Photo: Swikar Oli

‘Buried Voices’ panel broaches good reporting in First Nation territories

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By Swikar Oli

Journalism schools should be required to teach Aboriginal history classes, panelists said Thursday.

“We are a part of Canadian history,” Karyn Pugliese, executive director of News and Current Affairs at Aboriginal Peoples Television Network told the crowded RCC auditorium. “You can’t effectively cover things without knowing the history behind it.”

Other panel speakers included Toronto Star reporter Tanya Talaga, CBC News investigative journalist Connie Walker and program manager for the Indigenous Reporters Program, Lenny Carpenter.

CBC Radio host Duncan McCue moderated the Canadian Journalism Foundation-hosted event, which was titled, “Beyond Missing and Murdered Women: Covering Indigenous Communities.”

The panel discussed the recent swell of coverage in stories involving Indigenous Canadians and emphasized the need for journalists covering their stories to be respectful and conscious of their history.

“There’s some serious human rights abuses that have been happening in Canada for a long time and  we’ve talked about it; we’ve tried to cover it, and then sometimes we faced editor’s who’ve said to us, ‘Well, you know, that’s a great story. But do you have to write that again? Is there going to be a solution to this problem?’” Talaga said. “But now there’s more of a gradual opening up and acceptance of these issues because Canadians actually want to hear about them and read about them.”

Walker said “interest in all Indigenous issues”  has grown in the last three years. She finds that “now it’s impossible to keep up with every single Indigenous story that CBC is doing across the country.”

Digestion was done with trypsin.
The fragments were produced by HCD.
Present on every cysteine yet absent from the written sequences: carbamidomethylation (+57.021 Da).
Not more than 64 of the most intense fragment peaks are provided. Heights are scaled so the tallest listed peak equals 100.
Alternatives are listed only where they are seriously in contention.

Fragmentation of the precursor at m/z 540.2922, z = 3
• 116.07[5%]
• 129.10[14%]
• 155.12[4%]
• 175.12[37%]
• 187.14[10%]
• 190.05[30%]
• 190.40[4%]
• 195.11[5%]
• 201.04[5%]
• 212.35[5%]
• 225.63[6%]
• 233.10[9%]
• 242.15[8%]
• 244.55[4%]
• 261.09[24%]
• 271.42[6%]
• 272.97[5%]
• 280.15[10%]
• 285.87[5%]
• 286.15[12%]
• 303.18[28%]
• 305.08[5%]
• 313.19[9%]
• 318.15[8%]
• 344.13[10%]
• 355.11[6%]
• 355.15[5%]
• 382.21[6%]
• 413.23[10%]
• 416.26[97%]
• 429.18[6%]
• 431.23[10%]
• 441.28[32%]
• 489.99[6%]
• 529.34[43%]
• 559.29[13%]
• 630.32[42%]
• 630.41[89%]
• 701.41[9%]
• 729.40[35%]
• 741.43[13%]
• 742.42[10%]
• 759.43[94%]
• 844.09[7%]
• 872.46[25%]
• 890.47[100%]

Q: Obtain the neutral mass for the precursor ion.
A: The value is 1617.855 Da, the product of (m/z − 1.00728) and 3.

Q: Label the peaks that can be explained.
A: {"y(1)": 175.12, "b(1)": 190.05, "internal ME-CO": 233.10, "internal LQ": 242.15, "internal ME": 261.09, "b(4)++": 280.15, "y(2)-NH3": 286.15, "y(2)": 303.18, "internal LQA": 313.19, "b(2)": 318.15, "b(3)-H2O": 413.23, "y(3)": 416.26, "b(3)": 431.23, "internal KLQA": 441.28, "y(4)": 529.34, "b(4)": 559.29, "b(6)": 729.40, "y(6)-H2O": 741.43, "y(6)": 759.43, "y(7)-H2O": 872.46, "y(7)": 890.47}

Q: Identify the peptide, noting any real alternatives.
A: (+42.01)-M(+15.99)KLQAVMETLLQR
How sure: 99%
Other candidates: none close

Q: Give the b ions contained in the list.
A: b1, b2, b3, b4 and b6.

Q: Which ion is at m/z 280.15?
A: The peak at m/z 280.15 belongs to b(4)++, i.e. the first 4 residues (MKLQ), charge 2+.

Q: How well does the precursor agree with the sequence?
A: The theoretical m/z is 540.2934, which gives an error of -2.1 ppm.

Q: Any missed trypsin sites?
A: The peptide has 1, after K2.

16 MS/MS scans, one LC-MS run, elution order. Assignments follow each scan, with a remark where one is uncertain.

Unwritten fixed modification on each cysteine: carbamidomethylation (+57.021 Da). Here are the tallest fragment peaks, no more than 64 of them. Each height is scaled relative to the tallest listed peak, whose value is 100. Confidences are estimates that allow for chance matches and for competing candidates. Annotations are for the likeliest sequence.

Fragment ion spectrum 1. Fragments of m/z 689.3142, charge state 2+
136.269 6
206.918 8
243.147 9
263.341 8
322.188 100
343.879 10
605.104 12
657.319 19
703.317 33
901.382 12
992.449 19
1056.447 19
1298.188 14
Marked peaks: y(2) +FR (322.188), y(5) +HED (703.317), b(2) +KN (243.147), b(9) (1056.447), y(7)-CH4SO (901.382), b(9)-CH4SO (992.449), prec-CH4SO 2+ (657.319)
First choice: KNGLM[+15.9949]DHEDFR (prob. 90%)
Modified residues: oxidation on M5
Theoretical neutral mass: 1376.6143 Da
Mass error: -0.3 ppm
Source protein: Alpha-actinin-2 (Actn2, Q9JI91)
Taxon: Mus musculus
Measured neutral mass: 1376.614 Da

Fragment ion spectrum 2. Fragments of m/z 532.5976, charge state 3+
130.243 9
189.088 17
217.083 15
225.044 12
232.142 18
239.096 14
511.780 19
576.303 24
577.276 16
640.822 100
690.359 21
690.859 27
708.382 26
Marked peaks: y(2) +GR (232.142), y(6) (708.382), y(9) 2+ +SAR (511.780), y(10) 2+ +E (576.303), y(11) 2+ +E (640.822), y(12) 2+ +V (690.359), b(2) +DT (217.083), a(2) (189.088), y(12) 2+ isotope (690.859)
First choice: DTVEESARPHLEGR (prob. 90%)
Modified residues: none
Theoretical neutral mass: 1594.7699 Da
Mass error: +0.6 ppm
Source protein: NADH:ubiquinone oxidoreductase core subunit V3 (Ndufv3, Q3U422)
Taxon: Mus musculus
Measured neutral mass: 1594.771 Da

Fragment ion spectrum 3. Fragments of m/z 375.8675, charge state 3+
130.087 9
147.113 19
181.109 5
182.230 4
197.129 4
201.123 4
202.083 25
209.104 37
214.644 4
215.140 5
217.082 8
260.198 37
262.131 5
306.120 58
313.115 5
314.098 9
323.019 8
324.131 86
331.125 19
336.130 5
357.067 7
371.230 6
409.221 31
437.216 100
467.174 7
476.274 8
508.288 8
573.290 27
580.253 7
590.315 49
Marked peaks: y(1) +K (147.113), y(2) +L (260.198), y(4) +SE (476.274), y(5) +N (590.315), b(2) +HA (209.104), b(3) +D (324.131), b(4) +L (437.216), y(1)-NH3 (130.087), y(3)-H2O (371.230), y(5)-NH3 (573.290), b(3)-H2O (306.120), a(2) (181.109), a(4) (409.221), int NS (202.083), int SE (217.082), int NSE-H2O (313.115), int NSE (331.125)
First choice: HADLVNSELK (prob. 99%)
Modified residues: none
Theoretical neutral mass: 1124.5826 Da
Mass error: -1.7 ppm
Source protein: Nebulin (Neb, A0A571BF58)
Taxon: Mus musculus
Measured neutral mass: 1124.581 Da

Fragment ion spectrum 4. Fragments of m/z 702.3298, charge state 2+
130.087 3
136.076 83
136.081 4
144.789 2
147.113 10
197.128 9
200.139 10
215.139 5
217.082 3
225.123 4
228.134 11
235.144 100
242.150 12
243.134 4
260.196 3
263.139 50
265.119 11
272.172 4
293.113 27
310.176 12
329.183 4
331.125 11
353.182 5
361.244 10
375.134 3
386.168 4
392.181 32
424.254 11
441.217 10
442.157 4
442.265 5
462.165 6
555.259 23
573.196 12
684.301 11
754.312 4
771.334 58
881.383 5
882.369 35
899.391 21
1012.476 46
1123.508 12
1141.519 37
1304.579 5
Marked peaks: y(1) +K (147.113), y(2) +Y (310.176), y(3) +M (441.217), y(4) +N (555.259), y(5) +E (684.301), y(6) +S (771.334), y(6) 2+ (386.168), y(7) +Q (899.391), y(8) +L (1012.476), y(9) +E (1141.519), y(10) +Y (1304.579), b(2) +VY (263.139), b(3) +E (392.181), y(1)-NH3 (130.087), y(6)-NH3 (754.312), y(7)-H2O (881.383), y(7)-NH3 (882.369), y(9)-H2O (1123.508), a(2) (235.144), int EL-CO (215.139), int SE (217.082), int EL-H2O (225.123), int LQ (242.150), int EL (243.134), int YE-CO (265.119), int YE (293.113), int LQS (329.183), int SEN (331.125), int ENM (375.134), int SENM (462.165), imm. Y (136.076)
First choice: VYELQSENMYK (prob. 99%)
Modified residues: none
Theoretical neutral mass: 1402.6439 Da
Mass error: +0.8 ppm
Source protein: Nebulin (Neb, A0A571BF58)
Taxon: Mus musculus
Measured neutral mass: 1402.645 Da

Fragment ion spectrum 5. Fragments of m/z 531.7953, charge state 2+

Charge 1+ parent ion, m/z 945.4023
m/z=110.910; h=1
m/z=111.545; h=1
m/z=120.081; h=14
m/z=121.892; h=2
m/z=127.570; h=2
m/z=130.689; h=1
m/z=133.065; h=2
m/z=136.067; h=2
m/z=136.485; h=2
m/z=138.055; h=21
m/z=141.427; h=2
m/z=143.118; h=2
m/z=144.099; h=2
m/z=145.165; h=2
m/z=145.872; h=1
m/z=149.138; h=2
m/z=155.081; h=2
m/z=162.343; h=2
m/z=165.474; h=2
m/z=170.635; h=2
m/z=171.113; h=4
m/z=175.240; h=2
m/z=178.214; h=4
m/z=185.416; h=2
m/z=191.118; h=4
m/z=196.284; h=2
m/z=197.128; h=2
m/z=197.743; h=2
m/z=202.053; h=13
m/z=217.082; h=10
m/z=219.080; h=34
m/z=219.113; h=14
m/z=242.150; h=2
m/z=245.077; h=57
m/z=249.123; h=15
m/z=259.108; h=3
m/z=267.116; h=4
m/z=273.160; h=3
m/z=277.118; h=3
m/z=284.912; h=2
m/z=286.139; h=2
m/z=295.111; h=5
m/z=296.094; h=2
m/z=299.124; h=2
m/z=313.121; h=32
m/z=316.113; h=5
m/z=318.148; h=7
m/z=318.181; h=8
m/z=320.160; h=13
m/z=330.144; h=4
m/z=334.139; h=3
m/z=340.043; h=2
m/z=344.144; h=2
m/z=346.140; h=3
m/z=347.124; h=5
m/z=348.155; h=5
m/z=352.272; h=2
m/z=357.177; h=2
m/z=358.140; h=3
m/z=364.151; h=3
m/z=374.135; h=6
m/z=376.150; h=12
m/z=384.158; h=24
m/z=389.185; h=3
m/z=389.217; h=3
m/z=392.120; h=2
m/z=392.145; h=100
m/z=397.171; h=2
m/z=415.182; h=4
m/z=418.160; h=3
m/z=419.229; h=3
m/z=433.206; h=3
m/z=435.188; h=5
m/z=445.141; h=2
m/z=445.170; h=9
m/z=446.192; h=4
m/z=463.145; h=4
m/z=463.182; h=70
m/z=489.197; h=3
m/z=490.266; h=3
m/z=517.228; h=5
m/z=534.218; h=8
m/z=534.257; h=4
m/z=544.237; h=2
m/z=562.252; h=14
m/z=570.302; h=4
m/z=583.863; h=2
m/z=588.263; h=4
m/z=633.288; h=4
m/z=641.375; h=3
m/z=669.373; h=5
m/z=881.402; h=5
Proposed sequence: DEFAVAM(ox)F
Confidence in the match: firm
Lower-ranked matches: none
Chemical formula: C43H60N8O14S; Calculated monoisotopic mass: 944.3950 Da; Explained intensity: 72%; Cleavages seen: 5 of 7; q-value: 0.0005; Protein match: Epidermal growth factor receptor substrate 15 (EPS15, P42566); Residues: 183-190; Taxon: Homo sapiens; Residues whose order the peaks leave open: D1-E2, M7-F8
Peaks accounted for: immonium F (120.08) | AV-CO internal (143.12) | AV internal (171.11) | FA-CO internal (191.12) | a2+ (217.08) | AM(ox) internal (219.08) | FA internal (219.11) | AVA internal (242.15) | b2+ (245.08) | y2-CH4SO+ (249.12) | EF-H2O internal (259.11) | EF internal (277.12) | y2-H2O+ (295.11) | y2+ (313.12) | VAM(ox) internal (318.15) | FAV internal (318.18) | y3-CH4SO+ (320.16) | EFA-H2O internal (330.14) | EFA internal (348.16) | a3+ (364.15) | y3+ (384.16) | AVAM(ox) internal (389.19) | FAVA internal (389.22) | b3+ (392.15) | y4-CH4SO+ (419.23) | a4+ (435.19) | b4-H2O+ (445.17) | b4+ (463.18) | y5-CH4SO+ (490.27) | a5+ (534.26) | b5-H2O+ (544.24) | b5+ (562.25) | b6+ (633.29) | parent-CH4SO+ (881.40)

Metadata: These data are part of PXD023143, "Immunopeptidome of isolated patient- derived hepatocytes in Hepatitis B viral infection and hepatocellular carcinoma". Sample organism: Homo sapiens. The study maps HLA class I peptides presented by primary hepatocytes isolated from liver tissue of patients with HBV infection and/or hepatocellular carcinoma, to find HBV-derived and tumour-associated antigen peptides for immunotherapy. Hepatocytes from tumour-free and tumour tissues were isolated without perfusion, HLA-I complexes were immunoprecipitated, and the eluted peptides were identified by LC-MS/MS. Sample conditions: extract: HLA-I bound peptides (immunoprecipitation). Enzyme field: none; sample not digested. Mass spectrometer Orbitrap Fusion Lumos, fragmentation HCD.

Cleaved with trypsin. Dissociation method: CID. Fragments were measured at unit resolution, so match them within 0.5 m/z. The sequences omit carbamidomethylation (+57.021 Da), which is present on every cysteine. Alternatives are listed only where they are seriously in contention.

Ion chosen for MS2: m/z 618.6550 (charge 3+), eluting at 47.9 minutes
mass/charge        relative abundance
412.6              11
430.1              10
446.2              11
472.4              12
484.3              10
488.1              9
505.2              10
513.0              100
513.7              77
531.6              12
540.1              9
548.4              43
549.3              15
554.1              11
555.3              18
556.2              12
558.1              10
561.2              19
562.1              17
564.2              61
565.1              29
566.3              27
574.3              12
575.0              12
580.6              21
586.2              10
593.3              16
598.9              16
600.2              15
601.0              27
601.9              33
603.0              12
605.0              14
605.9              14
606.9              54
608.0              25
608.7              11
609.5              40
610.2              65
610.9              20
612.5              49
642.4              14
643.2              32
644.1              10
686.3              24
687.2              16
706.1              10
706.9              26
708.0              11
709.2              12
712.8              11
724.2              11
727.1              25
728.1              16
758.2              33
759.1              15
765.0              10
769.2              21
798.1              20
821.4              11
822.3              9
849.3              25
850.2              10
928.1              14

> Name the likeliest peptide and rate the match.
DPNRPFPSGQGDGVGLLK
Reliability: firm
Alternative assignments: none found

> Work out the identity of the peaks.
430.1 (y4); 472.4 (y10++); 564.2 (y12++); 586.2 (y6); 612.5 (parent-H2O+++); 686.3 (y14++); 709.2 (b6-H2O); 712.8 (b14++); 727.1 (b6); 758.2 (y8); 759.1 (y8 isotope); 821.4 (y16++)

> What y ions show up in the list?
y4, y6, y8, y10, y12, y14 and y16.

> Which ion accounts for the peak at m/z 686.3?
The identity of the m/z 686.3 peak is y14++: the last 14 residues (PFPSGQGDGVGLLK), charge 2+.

Walker said the media’s reversal is due to the internet. “I think that in traditional platforms like newspapers or television or radio, it was the editors who were in the newsroom, who were deciding what was relevant to Canadians, and that wasn’t really challenged.”

Now, she says, “everyone is recognizing, ‘Oh, these stories get clicks. These are important to Canadians. There is an interest here.’”

Carpenter acknowledged a “shifting” in news coverage of Indigenous matters, but said Indigenous Canadians are still proportionally underrepresented in media, citing a Journalists for Human Rights report, saying stories with Indigenous Canadians are still covered five times less relative to their population.

The panel also discussed the importance of keeping the voices and community angle when covering stories in First Nation communities.

“Maybe some of the things to look at are: Are there ways to tell that story in a way that’s meaningful important or a priority for the community and the way they understand it? … Also giv[e] them more time to express themselves and be more in the centre of the story instead of a second or a third character in a story that really impacts Indigenous people,” Pugliese said.

Questions about journalism’s role in furthering reconciliation dominated the ninety-minute discussion. Carpenter said using the term Indigenous reporting “relegates it to a sort of beat or a niche.”

“For instance, why can’t Tribe Called Red or some other Indigenous musician be just in the regular arts and entertainment section instead of, like, “Oh, it’s an Indigenous story.’ Why can’t a Indigenous athlete that’s made some accomplishment be in the regular sports section, instead of the Indigenous section or beat?” Carpenter said.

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